Burnout safety over a short period of time.

Burnout and Stress in Healthcare Professionals: An Annotated
Bibliography

Salyers, M. P., Bonfils, K. A., Luther, L., Firmin, R. L., White,
D. A., Adams, E. L., & Rollins, A. L. (2017). The relationship between
professional burnout and quality and safety in healthcare: A meta-analysis. Journal
of general internal medicine, 32(4), 475-482. doi:
10.1007/s11606-016-3886-9.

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This study analyzes the effects of burnout and healthcare quality
across different disciplines of healthcare professions. The authors hypothesized that burnout in healthcare providers can
have a negative effect on the quality of care that is given to the patient.

With a systemic review, eight-two studies, including 210, 669 healthcare
providers, were involved in data synthesis and analysis. Through a quantitative
approach, the author’s found a statistical significance between burnout,
quality, and safety. In other words, when engagement, care efficiency and well-being
are impeded, they can adversely impact patient care.  While this study brings strong evidence, we
cannot rule-out other factors that other factors, such as organizational
culture, can increase burnout and poor quality. With this being a
cross-sectional study, the authors are examining the relationship of burnout,
quality, and safety over a short period of time. This may limit the ability to
understand any delayed consequences of burnout. Overall, this study is presents
findings that are important for future research as well as target interventions
for healthcare systems to implement.

 

Dharmawardene, M., Givens, J., Wachholtz, A., Makowski, S., &
Tjia, J. (2016). A systematic review and meta-analysis of meditative
interventions for informal caregivers and health professionals. BMJ Supportive & Palliative Care,
6(2), 160-169. doi: 10.1136/bmjspcare-2014-000819.

This study reviews the current state of the published peer-reviewed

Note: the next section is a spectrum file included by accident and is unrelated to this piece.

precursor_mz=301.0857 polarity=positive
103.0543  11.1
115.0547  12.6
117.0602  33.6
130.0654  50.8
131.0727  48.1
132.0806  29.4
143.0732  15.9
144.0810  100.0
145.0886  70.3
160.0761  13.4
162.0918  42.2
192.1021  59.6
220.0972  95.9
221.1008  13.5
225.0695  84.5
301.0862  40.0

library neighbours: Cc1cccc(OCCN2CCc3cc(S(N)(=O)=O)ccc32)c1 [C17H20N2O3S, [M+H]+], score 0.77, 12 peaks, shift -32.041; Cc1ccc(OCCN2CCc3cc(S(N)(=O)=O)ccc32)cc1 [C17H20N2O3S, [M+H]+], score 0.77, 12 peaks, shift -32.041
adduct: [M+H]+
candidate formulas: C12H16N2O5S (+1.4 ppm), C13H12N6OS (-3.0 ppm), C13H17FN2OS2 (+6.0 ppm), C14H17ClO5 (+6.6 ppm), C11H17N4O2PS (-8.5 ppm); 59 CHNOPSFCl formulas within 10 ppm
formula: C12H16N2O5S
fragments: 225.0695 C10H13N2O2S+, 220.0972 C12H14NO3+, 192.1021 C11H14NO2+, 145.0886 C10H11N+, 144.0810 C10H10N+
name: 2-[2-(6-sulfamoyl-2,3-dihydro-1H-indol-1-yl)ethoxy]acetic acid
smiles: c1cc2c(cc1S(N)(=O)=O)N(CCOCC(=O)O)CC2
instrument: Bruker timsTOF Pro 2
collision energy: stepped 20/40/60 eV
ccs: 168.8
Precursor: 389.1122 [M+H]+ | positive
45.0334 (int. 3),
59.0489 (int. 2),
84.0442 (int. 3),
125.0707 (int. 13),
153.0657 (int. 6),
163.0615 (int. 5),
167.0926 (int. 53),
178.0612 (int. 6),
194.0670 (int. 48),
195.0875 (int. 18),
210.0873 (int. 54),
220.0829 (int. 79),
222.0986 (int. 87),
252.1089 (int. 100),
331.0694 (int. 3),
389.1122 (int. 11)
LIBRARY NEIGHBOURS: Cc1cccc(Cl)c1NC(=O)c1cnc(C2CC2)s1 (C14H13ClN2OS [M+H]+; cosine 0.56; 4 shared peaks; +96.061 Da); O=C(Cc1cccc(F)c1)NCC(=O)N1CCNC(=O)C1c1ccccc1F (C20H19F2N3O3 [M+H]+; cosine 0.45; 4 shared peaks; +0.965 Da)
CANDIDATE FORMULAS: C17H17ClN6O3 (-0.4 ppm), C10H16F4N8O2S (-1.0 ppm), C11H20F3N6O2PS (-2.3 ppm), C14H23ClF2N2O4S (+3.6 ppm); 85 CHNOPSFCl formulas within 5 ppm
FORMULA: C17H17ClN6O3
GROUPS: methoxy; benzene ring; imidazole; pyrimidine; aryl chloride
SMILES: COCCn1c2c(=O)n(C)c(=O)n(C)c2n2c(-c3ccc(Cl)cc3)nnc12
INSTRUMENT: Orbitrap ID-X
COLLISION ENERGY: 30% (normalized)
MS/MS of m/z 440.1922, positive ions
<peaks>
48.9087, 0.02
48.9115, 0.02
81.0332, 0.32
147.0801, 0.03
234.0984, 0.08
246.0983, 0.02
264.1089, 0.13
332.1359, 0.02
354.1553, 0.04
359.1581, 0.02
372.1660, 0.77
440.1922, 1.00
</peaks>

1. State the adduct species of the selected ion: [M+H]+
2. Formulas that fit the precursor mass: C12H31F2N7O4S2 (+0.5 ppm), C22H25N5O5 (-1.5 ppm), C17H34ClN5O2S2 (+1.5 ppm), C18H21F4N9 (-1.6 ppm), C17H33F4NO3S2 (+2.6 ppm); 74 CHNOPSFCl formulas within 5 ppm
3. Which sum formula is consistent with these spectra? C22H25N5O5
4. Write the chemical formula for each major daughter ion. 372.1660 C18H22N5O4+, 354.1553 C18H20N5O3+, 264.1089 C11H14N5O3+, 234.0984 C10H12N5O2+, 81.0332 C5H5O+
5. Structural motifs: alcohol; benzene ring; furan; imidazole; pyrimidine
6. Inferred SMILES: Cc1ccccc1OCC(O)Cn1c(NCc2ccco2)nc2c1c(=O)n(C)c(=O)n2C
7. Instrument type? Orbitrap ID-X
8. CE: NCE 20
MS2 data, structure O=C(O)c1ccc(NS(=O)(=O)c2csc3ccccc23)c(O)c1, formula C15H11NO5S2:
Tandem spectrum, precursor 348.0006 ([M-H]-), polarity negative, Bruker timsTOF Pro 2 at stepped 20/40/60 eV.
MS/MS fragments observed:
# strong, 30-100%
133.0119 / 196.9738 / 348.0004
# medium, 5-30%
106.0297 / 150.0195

literature related to meditative interventions for healthcare professionals as
well as informal caregivers. By conducting a systemic literature review, the
authors hope to provide evidence for the interventions to improve the
well-being of health care professionals. Cognitively based meditation
interventions were examined. This includes, mantra mediation and mindfulness
meditations. By examining the full text of 68 studies, they constructed a data analysis
that grouped same caregivers (healthcare professionals and informal caregivers)
as well as positive and negative domains. Through combined analysis,
self-efficacy was statistically significant for both healthcare professionals
and informal caregivers. The other outcome measures differed among each group.

For informal caregivers, meditative interventions showed statistically
significant improvements in mood. For healthcare professionals, emotional
exhaustion and personal accomplishment shows improvements after meditative
interventions. There were numerous limitations to the study, including strict
eligibility rules and small sample of studies to review. While there are
multiple gaps to this study, there is a benefit to meditative inventions in
relation to stress reduction.

 

Schroeder, D. A., Stephens, E., Colgan, D., Hunsinger, M.,
Rubin, D., & Christopher, M. S. (2016). A brief mindfulness-based intervention
for primary care physicians: A pilot randomized controlled trial. American
Journal of Lifestyle Medicine. doi:10.1177/155982761662912.

                        This
study examines the how mindfulness-based intervention (MBI) can impact the
levels of burnout, stress, and resilience among physicians. Through this
randomized controlled trial, 33 physicians were to complete baseline assessment
and were then randomly assigned to a curriculum group that taught
mindfulness-based techniques or control group. Self-report measures were given
at baseline, within 7 days of the conclusion of the study, and 3 months later. Various
measures were used to analyze the data quantitatively, including the Brief
Resilience Scale (BRS), Perceived Stress Scale-10 (PSS-10), and Masalach
Burnout Inventory (MASL). Overall, results showed that participants in the mindfulness
training reported significant improvements on mindfulness, stress, and
emotional exhaustion. In the control group, there were no significant
improvement on any of the self-reports. Many physicians who were part of the
training group maintained mindfulness practice at the 3-month follow-up. Limitations
include small sample size, possible selection bias, and the uncontrolled
variable of social support. This study shows that burnout is prevalent in
healthcare professionals and promotes mindfulness training as one of the
potential remedies.

 

 

 

 

 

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